Michigan (12/1): Michigan's defense will undoubtedly be hampered by the departure of linebacker Jabrill Peppers, the Heisman finalist who recently announced he is turning pro. The Wolverines have holes to fill on defense, but their concerns don’t end there.

Quarterback Wilton Speight will return, but Michigan is set to lose almost its entire offensive line and top playmakers in tight end Jake Butt and running back De’Veon Smith. There's zero value on the Wolverines at this relatively short price.

LSU (12/1): The permanent hiring of the much-adored Ed Orgeron was a feel-good story for followers of the program in the wake of the mid-season firing of Les Miles. However, if Orgeron duplicates the results he produced as head coach at Ole Miss -- he went 10-25 in three seasons -- those warm feelings will turn cold fast.

In addition to questions about his long-term viability as coach of a top-shelf program, LSU also faces some serious personnel issues. The Tigers are looking at losing all of their top receivers and the bulk of their defensive line to the NFL draft. A future wager at this price is a tough sell under the circumstances.

Clemson (18/1): Deshaun Watson, Mike Williams and Wayne Gallman are NFL-bound, and others might follow suit, so the Tigers will surely be starting a new era on the offensive side. Some defensive prospects might also turn pro, and leader Ben Boulware will graduate.

Even so, coach Dabo Swinney has continually shown he recruits well enough to keep the program among the country’s elite on an annual basis. But it's still a stretch to envision the Tigers competing for the title next season.

Texas (25/1): New coach Tom Herman developed a reputation as something of a wunderkind for elevating Houston to national prominence in short order. The noted offensive guru should have plenty of resources in place to do the same at success-starved Texas.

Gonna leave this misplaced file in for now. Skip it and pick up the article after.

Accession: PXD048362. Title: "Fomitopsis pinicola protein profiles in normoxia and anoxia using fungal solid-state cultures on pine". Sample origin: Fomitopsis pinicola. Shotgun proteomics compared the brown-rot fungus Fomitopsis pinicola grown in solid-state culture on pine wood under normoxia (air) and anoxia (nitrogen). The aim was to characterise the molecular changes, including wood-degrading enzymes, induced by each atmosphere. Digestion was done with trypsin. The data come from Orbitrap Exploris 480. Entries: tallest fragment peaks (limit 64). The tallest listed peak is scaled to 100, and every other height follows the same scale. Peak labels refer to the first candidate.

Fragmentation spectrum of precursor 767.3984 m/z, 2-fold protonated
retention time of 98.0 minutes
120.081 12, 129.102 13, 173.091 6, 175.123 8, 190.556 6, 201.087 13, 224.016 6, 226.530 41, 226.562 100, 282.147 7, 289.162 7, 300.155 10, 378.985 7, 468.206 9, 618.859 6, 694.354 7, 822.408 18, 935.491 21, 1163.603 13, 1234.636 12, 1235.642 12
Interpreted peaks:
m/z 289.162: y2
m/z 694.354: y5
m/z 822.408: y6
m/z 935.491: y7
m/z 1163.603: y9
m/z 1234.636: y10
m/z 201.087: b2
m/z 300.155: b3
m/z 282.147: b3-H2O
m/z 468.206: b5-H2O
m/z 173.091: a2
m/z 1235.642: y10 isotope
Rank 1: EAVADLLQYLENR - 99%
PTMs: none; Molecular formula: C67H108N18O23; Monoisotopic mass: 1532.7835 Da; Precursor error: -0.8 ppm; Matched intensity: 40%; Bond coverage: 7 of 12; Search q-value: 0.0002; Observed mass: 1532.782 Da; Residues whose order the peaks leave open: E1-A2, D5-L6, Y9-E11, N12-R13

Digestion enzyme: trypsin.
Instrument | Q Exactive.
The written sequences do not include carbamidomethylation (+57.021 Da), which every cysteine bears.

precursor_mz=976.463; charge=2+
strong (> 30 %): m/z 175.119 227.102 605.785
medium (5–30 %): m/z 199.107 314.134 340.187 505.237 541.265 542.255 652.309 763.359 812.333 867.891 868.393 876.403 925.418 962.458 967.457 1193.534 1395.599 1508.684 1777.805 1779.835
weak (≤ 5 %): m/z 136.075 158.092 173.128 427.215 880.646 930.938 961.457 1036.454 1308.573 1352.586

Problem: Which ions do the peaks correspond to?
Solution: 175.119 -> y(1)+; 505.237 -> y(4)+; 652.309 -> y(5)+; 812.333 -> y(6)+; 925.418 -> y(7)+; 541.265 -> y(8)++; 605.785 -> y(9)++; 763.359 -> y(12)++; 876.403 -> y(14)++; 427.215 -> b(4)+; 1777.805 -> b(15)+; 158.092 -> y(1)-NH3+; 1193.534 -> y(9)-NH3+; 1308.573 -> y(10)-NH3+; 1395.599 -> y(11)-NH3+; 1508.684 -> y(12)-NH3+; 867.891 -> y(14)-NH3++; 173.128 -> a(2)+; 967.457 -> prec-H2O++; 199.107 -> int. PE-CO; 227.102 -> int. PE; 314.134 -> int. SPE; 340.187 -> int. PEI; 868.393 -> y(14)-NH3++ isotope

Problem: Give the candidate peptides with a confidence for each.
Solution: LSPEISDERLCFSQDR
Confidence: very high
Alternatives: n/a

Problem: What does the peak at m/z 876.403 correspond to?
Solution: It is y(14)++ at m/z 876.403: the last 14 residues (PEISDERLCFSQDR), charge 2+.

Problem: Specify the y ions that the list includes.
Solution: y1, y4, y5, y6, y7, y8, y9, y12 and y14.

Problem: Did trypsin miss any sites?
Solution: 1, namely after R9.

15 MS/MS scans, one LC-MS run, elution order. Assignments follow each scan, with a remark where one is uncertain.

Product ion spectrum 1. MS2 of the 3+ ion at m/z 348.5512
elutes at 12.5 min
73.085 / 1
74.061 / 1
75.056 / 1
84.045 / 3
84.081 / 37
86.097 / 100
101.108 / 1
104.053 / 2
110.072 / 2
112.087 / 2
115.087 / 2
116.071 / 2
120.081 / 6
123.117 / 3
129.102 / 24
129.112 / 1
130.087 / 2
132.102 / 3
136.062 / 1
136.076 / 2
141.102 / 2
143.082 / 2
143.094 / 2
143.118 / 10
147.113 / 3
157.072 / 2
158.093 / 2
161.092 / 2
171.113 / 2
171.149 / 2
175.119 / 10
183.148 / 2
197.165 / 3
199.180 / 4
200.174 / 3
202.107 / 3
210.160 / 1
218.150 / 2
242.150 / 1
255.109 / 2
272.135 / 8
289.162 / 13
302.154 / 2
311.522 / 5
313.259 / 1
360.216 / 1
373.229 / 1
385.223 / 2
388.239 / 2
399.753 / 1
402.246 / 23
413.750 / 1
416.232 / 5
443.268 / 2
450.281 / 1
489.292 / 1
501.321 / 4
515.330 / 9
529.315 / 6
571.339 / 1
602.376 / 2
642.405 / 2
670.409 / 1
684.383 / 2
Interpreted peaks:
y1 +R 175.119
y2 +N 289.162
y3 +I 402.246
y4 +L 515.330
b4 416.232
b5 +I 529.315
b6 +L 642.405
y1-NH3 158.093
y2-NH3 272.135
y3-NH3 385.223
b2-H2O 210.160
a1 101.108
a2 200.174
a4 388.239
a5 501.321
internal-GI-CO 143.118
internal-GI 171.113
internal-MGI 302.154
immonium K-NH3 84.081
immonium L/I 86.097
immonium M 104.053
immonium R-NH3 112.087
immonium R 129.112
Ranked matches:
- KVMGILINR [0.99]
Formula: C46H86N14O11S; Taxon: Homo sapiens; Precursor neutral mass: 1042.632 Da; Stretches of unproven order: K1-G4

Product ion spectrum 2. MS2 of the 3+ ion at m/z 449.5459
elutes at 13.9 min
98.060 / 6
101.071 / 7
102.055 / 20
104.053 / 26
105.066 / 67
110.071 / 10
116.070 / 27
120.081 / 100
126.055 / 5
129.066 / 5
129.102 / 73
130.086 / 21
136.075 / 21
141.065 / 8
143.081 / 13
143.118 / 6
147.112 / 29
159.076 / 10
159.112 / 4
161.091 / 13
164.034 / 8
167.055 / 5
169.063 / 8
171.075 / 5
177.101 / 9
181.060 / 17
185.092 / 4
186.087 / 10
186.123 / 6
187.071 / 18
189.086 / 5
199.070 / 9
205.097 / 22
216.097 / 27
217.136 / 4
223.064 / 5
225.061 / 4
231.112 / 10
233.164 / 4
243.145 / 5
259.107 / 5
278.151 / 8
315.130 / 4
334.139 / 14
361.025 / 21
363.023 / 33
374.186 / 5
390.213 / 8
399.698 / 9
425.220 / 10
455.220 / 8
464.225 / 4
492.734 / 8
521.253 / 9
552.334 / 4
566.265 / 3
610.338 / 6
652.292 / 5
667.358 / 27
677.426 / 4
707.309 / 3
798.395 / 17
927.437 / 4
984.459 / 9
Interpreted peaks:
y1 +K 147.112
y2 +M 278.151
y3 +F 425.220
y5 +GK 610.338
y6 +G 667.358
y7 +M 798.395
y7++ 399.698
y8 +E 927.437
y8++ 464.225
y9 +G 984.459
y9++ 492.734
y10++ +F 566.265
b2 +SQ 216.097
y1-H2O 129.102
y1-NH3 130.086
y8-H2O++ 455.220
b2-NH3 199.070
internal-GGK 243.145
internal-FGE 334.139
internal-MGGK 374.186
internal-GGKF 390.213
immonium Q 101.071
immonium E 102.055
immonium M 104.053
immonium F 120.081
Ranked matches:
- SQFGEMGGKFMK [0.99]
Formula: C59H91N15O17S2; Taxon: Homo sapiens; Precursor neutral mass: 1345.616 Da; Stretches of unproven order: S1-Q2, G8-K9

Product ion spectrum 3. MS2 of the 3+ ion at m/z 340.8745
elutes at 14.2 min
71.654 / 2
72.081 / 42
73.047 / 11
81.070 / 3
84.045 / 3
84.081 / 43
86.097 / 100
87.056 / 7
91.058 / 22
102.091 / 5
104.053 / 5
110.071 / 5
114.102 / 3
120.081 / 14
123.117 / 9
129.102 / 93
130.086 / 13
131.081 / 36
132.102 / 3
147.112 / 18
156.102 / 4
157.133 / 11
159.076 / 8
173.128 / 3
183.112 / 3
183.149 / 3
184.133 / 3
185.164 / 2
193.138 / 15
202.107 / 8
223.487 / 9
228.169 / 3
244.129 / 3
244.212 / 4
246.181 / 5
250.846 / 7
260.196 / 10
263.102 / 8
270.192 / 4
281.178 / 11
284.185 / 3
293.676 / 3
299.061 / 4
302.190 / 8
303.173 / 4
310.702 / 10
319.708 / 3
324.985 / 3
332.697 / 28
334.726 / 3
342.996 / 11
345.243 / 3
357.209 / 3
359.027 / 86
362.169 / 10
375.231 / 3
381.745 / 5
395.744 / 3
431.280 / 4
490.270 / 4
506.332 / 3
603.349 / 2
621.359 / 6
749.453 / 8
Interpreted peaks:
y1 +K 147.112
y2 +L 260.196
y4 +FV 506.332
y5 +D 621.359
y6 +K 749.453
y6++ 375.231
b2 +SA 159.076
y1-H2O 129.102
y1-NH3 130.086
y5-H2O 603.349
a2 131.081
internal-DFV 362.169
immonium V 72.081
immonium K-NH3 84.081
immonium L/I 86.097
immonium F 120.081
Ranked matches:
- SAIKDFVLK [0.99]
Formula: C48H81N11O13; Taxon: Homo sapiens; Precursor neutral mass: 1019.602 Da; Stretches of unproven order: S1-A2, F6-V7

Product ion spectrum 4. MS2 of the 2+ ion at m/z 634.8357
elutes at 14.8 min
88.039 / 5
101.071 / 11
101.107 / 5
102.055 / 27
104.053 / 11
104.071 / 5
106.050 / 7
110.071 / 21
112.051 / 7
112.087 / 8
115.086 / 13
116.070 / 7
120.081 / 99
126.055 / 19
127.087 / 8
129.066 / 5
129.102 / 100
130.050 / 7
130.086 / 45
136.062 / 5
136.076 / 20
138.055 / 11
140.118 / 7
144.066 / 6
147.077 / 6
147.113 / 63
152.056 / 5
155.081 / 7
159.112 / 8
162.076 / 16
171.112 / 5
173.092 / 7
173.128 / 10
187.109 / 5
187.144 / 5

Budding quarterback prospect Shane Beuchele returns, along with the bulk of his offensive line and weapons on the outside. The running game will suffer from the NFL departure of D’Onta Foreman, who led the country in rushing yards, but the Longhorns still have powerful back Chris Warren III.

The defense will need some work, but this is still a decent value position on a viable longshot.

Oklahoma State (30/1): Mike Gundy's Cowboys had one of the most explosive offensive units in the country, and they should be even better next season.

The program received welcome news with the recent announcement that star quarterback Mason Rudolph and wideout James Washington are both skipping the NFL draft and returning to school.

Freshman running back Justice Hill emerged as a breakout star, and Oklahoma State will return the bulk of its offensive line as well.

The Cowboys made significant strides with their once-leaky defense, but some shortcomings showed in losses to Baylor and Oklahoma. They will have to reach another level in order to be a serious playoff contender.

Auburn (30/1): The Tigers fixed their long-problematic defense by fielding a unit that emerged as one of the tops in the country, allowing just 17 points per game. Although they will lose edge rusher Carl Lawson to the NFL draft, they will return several key players.

In an about-face for offensive maven Gus Malzahn, the team’s woes came on the offensive end, where it struggled to get consistent production from a rotation of quarterbacks. This will likely be remedied with the addition of Baylor transfer Jarrett Stidham, who will be eligible next season. The highly touted recruit showed flashes of stardom in limited action as a true freshman with the Bears.

Although unseating Alabama in the SEC West  will always be an enormous obstacle, the Tigers are worth a look at this lofty payback. 

Josh Nagel
Josh NagelSenior Analyst